Fungus: any of a major group of saprophytic and parasitic spore-producing organisms usually classified as plants that lack chlorophyll (molds, rusts, mildews, smuts, mushrooms, and yeasts).*

Lichen: any of numerous complex thallophytic plants made up of an alga and a fungus growing in symbiotic association on a solid surface.

*Edited to add:
Dave from Via Negativa writes:
"... I would quarrel with "usually classified as plants" - I think most taxonomists now assign molds and fungi to their own kingdom. Lichens can be partnerships either with green algae (Plant Kingdom) or blue-green algae (Monera)."

Thanks Dave! I borrowed that from ol' Webster, who is clearly as behind on taxonomic updates as I am.

Dave also identifies the first shelf fungus below as Turkey Tail.
*End of edit

A Cup fungus

Witch's butter (Tremella mesenterica, a jelly fungus)

Thus ends my knowledge of fungus names. I love all the different shapes though.

Thursday, April 21, 2005

Pet projects

"You never show Beaker on your blog," my sister complained.

Yes I do.

And Geckie too.

You can read more about Beaker, including a list of the things he says, here.

I had to give him his own web page since he flirted with so many soap customers on the phone. ("That's not me asking for a kiss, it's the bird. Really. He's on the web site.")

The picture is not exactly tack sharp, sorry. I only had lamp light... the flash would've been too close (not to mention too scary for him).

I probably should never have let him develop the habit of wanting to tear up tissues. Now that it's allergy season he's in budgie heaven. You can't blow your nose in peace.

When trying to name the leopard gecko, we started laughing about the method our young niece uses to name her pets: Hermie the hermit crab, Turtie the turtle, Hammy the hamster, and so forth. And somehow "Geckie" just stuck.

Geckos shed their skin every month or so. They usually eat the entire thing, although from time to time we find an eerie ghost foot in the tank.

Wednesday, April 20, 2005

Greening up

The happy little creek is greening up.

Walking around the ponds last week I had a possible encounter with a Bay-breasted warbler.

He hid among the crowd of new leaves, and wouldn't stay put long enough to be sure.

I have a strange track record with this species - I usually only see one per year. Hope that wasn't it.

This week the weather systems in the southeast are good for migrating birds, but bad for bird watchers. That's the way it goes.

Nowdays they can track some bird migrations with radar.

Tuesday, April 19, 2005

Proof that chickens are crazy

Chickens can be particular about where they lay their eggs.

The first nest boxes we tried were stackable platic crates with holes in the sides.

The chickens hated them. Wouldn't touch them with a ten foot pole.

We heard that a cat litter box with a top worked well, and they do love that. But they are neither cheap nor stackable. Well, one is cheap. Six or eight are not.

So my husband installed a 6-holer that he built from scrap wood.

They use it grudgingly. Their two favorite spots are still a) between the 6-holer and the wall on the right, and b) the cat litter box.

The 6-holer has a preferred seating arrangement. Bottom row is best overall, and first choice is always bottom right. (We placed golf balls in all the nest spots, to convince them that it's ok to lay an egg there, but most days they're not buying it.)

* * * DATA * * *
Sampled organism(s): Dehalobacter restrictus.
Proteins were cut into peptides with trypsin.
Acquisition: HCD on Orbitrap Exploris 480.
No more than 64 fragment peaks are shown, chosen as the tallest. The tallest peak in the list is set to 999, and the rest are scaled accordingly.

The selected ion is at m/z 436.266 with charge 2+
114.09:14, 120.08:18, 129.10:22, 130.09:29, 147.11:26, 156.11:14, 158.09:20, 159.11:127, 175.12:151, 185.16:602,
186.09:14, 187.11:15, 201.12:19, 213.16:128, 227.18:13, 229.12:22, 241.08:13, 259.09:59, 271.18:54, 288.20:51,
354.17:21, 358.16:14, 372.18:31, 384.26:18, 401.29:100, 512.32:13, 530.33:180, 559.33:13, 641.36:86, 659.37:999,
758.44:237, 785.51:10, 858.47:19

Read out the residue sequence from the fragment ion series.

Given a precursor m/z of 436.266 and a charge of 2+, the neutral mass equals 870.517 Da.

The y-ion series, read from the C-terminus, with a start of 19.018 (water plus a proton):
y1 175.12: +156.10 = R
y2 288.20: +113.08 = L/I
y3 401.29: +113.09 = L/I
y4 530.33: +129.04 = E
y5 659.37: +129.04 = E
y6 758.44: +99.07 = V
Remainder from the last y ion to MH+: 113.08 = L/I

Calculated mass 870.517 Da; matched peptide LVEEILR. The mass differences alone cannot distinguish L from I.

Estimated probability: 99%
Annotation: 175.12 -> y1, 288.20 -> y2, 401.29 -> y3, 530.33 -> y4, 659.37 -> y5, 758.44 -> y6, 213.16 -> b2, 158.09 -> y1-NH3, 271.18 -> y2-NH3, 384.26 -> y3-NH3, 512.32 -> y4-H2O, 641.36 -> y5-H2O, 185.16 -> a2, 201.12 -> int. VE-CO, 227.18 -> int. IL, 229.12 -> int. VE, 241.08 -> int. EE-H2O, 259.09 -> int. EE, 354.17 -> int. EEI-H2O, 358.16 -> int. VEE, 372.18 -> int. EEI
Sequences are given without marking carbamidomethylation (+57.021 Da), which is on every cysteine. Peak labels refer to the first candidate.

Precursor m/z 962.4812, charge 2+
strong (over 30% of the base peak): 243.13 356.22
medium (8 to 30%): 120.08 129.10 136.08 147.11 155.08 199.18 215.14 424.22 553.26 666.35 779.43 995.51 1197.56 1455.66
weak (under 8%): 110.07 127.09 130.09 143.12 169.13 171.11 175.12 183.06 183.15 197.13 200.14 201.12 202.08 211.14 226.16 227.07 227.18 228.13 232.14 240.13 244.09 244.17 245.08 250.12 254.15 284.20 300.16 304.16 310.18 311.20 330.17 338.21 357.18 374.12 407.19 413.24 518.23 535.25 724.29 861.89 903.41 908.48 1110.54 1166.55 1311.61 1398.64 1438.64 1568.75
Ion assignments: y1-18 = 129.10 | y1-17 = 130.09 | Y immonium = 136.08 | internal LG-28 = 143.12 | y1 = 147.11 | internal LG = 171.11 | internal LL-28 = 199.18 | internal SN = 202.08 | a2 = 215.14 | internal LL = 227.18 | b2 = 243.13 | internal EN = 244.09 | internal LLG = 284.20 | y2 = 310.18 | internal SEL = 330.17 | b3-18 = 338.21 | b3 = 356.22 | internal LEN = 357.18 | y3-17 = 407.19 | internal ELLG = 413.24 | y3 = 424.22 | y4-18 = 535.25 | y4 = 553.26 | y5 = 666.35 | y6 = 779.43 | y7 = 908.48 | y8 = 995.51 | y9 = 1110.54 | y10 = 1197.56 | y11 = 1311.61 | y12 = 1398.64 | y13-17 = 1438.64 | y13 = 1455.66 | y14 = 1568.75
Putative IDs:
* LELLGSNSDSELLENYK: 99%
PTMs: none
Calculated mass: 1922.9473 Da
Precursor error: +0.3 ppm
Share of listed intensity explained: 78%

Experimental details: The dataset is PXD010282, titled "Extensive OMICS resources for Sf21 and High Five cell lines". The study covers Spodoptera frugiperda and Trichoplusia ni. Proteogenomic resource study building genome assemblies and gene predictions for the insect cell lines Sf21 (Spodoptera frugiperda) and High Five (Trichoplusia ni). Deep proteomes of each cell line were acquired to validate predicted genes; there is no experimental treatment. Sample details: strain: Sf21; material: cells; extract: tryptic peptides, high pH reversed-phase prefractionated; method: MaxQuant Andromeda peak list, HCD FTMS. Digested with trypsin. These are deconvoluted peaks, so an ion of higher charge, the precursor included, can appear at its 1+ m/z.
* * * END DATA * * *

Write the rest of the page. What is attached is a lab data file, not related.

1: Lakenvelder arrives to find all the good nest boxes already taken.

2: I like your spot so much better than mine.

3: Lakenvelder leaves? No. Look closely at the bottom right. A Buff Orpington is already in the plum spot, but that does not deter Ms. Lakenvelder. She decides to lay her egg ON TOP OF the other chicken.

4: Oh wait, maybe it's better over there.

Monday, April 18, 2005

Bloomin' Festival

I made one too many jokes about being at the right hand of Jesus.

We got moved to a new space. Under a nice magnolia, but not where I'd told everyone we'd be. I thought it was a punishment, but it turned out that lots of other people were in new spaces too.

The weather was perfect. The monks didn't look like they were sweltering as much as usual.

There was a lot of cool stuff, but I managed to not spend more than we made.

It was a show that allowed dogs.

The people selling dog hats were happy about that.

We sold out of several scents, so now I've got to make soap like crazy.

Nice place for a craft show.

I took several pictures of the statue of Jesus. It was a little disconcerting to answer "yes" to the computer's "Are you sure you want to send 'Jesus' to the recycle bin?"

Friday, April 15, 2005

Musical message

A Little Less Conversation (Elvis Presley):
Come on, come on, don’t procrastinate...
Girl it’s getting late

Taxman (George Harrison):
Be thankful I don't take it all

Fly Like An Eagle (The Steve Miller Band):
Time keeps on slipping (slipping slipping) into the future

Whistle While You Work (The Seven Dwarves):
When there's too much to do, don't let it bother you

Thursday, April 14, 2005


Yesterday afternoon the Cedar Waxwings kept calling me, but I had to stay inside because the taxes weren't finished.


Four Tao philosophers as cedar waxwings
chat on a February berry bush
in sun, and I am one.

Such merriment and such sobriety--
the small wild fruit on the tall stalk--
was this not always my true style?

Above an elegance of snow, beneath
a silk-blue sky a brotherhood of four
birds. Can you mistake us?

To sun, to feast, and to converse
and all together--for this I have abandoned
all my other lives.

-Robert Francis

The picture is from last year. Thanks to Jenni for telling me about this poem. It says so much about waxwings that is true.

Wednesday, April 13, 2005

Flower walking again

Dogwood. In the south, a tree traditionally connected with Easter - but since Easter was so early this year, it wasn't blooming then.

You fiddlehead! Fern unfurling.

Spiderwort. I've read that the stamens are very sensitive to radiation - they turn from blue/purple to pink.

Ground Cedar. A type of club moss. I transplanted this onto our property last week. I tried to match its original environment, but chances are not good that it will live - it's notoriously picky. But since it's from a wildflower rescue (dug where a subdivision is going up), it doesn't hurt to try. If you are local and want information about the Blount County (Alabama) wildflower society, email me: blog (at) naturalimpulse (dot) com.

Fire Pink. Speckled with pollen. It's called a "pink" because of the pinked edges of the flowers (as though they were cut with pinking shears).

Wood anemone.

The gall! This reminds me of "The Elephant Man".

I'm in a bit of a hurry today, so will have to come back and edit later with the latin names.